Romantic Movie: A Slipping-Down Life

February 24, 2008 at 7:01 pm (Movies, romance, Sexy Men) (, , , , , )

Based on Anne Taylor’s novel of the same name, this little movie spent the whole weekend in my DVD player.  Well, see my husband was out of town…ah, did I mention Guy Pearce stars as a long-haired guitar player?

Here’s the blurb from the Netflix site:

Drumstrings Casey’s (Guy Pearce) progressive rock sound is music to the ears of one small-town woman. Evie (Lili Taylor) is an amusement park employee who can’t seem to get enough of the musician, even going so far as to carve his name into her forehead during one of his concerts. As the media gets word of Evie’s bizarre stunt, star and fan are propelled toward one another.

Notice Evie’s intensity in this clip.  Can’t you relate? 


Also notice that fine chest peeking out of Drum’s unbuttoned shirt. Grrrrr!  You get to see lots of Guy’s fine chest in this one 🙂

Some critics said it moved too slow, but I found the pace perfect for the characters.  They were interesting, flawed people who found something in each other.  Plus, the way Drum stared at Evie whenever he talked to her sent goosebumps up my spine.  He looked like he just wanted to eat her up and then some!

This is for sure a “chick flick”, but if your guy is into nineties mellow rock he might like the soundtrack.  Guy did all the singing for the soundtrack which has a cool groove.

Drum’s character as hero material: Yes, he’s the quiet hero.  The outsider.  The misunderstood.  A Beta on the surface, yet he gets the respect of an Alpha because he does exactly as he pleases without caring what is acceptable behavior.  Is he perfect? No.  He grows in this movie…and that’s what makes it good.  Both main characters change for the better.  I’m smiling just thinking about it. 🙂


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Why I love the “Teach Me Tonight” Blog

January 26, 2008 at 9:50 pm (romance, Romance Books, Things that are Fun)

So some woman with an opinion did a piece about the evils of Romance Novels.  She got it published in the Guardian. 

Here’s the smart response by the “Teach Me Tonight” crew:

Now if only I could make their intelligent thoughts fit on a T-shirt logo….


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October 2, 2007 at 5:36 pm (Half Moon Rising, Margo Lukas Books, romance, Romance Books) (, , , , , )

I’ve added a new 2000 word short story to my page menu– Half Moon Origins: The Witch’s Spellboook  Check it out–the heroine isn’t your usual girl–she’s an elderly witch!  Hey, romance doesn’t end when you’re a senior citzen 🙂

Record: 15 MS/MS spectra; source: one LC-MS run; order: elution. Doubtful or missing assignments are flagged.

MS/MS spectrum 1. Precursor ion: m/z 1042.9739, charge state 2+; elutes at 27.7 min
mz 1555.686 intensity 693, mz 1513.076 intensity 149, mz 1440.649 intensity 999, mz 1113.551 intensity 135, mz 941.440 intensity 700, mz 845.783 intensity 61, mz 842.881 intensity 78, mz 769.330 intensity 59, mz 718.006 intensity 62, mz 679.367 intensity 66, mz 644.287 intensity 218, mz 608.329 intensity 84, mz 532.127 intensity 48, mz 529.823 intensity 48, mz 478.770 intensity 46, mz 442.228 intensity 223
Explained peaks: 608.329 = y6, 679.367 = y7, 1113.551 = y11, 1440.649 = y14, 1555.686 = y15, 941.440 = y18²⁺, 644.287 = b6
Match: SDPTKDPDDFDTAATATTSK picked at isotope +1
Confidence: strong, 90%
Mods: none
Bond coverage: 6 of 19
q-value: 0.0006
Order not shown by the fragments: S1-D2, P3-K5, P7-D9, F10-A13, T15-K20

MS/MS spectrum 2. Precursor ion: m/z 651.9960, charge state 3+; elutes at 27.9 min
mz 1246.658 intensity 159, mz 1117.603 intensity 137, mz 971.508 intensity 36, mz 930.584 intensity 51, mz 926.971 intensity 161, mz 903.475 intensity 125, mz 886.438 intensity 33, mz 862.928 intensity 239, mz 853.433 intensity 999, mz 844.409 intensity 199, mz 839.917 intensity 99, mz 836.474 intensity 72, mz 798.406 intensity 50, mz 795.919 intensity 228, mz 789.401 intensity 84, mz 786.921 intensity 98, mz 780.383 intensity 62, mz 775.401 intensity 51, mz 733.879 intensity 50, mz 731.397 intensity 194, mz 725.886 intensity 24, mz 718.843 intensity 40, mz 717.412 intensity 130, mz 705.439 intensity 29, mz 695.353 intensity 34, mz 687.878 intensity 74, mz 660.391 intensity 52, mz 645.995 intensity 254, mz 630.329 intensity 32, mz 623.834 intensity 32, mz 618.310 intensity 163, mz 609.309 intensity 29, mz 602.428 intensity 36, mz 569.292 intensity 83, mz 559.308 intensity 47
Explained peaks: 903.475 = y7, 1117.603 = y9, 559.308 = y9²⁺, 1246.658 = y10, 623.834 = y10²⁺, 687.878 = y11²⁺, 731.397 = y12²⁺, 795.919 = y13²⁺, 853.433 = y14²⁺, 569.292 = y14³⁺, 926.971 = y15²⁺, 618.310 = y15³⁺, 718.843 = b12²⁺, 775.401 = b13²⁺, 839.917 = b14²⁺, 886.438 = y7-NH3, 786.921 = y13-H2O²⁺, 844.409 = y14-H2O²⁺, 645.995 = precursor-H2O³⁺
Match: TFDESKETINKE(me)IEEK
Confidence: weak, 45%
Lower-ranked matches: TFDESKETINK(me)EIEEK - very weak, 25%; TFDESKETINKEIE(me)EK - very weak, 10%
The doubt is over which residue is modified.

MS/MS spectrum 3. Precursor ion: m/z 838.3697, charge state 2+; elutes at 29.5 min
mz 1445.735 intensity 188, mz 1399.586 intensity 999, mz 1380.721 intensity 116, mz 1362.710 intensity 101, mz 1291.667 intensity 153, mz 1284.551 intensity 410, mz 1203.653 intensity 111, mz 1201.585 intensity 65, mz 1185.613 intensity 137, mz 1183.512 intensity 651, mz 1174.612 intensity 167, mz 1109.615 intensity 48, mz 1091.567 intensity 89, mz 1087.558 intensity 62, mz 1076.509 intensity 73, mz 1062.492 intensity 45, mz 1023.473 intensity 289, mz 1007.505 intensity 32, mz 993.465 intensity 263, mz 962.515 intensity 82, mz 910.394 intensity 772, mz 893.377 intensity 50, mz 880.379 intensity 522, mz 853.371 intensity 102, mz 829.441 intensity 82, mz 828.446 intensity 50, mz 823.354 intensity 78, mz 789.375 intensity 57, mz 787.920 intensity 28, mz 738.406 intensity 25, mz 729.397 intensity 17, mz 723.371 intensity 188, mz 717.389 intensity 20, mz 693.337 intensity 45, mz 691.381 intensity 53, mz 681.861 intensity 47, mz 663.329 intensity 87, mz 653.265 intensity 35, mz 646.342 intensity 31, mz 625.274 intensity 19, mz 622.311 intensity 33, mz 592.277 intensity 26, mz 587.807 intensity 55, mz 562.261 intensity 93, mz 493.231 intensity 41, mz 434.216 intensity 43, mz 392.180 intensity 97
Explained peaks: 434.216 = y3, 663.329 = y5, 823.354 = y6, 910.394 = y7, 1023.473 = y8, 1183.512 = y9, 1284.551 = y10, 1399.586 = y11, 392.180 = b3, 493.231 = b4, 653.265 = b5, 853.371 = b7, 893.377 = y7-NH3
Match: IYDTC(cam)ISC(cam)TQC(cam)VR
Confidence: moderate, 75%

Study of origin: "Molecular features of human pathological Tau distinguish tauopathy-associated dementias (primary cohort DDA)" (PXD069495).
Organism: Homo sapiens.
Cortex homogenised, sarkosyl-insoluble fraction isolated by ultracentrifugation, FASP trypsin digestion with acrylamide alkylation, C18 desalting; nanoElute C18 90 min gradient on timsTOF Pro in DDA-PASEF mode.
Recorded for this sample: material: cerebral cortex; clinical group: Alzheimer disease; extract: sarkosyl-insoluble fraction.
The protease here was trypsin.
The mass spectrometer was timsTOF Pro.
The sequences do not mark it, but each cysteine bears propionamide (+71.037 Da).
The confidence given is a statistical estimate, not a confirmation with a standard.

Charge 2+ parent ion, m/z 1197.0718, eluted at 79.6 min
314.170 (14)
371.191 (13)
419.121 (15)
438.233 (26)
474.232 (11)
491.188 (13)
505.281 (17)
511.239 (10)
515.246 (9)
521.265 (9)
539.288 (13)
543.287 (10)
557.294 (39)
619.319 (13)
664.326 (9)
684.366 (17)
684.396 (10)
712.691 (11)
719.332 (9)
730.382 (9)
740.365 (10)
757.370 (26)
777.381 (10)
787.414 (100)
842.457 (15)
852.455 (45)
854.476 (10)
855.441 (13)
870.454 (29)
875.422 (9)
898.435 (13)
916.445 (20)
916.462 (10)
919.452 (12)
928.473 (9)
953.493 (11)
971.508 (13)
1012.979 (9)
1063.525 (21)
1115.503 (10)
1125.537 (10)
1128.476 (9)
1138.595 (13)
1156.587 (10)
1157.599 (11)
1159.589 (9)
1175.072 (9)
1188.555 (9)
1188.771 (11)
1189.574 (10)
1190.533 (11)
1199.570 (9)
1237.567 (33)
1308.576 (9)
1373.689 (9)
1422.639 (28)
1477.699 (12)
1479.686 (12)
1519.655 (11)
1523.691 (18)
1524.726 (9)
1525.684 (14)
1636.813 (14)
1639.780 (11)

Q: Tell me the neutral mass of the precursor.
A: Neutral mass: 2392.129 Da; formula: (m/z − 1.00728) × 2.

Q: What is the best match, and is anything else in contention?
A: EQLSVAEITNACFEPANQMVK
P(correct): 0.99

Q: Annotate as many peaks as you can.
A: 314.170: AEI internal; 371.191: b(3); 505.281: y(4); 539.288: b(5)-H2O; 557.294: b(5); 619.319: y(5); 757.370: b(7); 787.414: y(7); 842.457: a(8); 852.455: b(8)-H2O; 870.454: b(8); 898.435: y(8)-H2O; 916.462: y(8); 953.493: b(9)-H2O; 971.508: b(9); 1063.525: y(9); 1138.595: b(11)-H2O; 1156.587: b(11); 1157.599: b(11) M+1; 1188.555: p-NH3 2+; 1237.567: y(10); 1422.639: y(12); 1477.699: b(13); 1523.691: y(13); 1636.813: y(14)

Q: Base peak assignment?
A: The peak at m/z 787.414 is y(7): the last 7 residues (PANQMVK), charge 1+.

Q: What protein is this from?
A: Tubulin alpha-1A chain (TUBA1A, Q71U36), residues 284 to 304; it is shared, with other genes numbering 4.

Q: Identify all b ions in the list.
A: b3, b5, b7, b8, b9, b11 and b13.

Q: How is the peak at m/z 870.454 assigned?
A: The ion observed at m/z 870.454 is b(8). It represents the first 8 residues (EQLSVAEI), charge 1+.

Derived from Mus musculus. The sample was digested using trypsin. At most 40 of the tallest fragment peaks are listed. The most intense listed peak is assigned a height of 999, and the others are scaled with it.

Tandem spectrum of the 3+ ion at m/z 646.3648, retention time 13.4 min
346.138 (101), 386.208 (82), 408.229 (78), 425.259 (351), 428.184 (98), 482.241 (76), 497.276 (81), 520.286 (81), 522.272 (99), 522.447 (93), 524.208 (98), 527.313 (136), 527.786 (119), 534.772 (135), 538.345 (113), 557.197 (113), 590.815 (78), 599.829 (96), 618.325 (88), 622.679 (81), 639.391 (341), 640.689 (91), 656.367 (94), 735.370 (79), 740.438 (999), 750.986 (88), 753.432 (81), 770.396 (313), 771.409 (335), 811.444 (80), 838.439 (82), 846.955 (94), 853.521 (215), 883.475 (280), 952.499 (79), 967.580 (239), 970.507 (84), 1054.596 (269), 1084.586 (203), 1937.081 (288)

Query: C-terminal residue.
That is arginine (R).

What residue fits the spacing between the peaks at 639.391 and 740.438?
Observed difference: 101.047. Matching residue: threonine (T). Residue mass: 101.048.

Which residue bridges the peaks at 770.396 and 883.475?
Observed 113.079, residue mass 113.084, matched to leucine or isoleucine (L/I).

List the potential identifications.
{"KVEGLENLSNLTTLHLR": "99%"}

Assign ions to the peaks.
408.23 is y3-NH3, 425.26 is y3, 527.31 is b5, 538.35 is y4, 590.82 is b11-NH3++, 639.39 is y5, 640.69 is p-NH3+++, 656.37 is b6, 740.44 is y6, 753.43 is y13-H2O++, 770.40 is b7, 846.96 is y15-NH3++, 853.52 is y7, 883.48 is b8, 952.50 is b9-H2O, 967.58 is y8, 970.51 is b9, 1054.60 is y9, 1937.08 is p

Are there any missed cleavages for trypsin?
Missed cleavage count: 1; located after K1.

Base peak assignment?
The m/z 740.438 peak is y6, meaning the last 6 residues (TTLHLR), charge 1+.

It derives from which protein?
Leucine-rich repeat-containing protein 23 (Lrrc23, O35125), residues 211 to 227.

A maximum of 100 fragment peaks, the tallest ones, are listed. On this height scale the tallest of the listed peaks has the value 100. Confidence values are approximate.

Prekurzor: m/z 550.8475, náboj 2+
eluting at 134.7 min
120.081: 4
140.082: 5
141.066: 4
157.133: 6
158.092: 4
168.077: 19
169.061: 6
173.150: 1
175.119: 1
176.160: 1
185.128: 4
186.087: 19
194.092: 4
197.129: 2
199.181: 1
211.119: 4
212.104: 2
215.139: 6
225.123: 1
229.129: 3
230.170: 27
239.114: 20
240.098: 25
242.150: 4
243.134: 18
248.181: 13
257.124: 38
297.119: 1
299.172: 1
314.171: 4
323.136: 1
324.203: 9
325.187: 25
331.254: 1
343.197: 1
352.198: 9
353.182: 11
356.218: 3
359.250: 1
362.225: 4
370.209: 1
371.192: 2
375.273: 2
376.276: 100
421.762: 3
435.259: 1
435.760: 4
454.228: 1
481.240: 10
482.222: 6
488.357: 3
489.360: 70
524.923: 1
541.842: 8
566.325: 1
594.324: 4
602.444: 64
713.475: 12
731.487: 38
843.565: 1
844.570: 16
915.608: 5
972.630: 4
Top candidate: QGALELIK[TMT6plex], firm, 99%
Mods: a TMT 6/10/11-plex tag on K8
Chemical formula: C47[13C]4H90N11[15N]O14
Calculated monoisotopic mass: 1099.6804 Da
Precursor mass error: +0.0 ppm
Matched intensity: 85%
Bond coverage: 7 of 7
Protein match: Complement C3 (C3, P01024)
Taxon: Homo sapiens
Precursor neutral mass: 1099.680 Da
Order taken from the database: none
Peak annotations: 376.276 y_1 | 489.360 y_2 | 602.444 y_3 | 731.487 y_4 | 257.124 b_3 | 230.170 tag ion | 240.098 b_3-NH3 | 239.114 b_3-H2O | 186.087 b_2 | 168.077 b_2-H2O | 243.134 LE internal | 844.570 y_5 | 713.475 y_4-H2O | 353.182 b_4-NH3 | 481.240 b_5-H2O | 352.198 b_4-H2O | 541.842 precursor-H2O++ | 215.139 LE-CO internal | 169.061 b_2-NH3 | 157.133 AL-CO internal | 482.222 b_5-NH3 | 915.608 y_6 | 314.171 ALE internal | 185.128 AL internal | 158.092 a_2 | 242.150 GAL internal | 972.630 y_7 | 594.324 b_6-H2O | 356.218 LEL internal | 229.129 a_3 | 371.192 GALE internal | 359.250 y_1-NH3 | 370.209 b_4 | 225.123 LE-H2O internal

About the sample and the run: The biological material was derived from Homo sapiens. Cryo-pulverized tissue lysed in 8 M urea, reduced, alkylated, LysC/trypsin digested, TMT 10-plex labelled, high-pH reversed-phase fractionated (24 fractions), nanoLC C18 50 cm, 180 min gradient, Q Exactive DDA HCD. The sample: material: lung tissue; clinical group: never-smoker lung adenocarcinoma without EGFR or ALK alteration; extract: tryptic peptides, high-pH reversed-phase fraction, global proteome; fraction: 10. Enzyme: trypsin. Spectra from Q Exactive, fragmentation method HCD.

Here’ the intro paragraphs.

Village of Lucia, Spain; 1485 

      The moonlight glowed too dimly through the cottage window.  The thick wax seal remained an undecipherable blur to the old witch, her eyes clouded by years spent toiling in the garden.

       While the stranger loomed over her small table, Isabel DeLagado caressed the wax ridges and let her fingertips prove the truth of the package’s sender.

      Surprise jolted her frail frame.  “The seal of the Alpha King himself?” 

     Carlos, her companion, protectively laid his gnarled hand on her shoulder, mistaking her awe for fear.  Her lover’s struggle to bring his frame to full height filled her with sadness.  Alas, any defense Carlos mustered against the stranger would have been useless.  Utterly useless.   READ THE STORY’S END.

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The Science of Sex: The New York Times covers Sexual Desire

April 10, 2007 at 11:59 am (Cool Web Stuff, romance)

One of my good friends (not in the romance industry) sent me this link:

This is an article by Natalie Anglier from the New York Times entitled: Birds Do It. Bees Do It.  People Seek the Keys to It.

I believe current trends in the romance industry reflect what all the scientists are finding out in these studies.  Different strokes for different folks 🙂 

Of course, there is no mention of love.  Hard to quatify that elusive emotion.  But for me, that “Happy Ever After” of the romance novel…that”Love Conquers All”  theme…gets me in the mood evertime!

As to the research studies…

In the studies the author mentions they used photographic images in their tests.  I think someone should study how the written word affects arousal.  You’d think a billion dollar industry (ROMANCE!) would catch the attention of a researcher looking for grant money.  Anyone else sensing a bias towards fiction written mostly by women for women?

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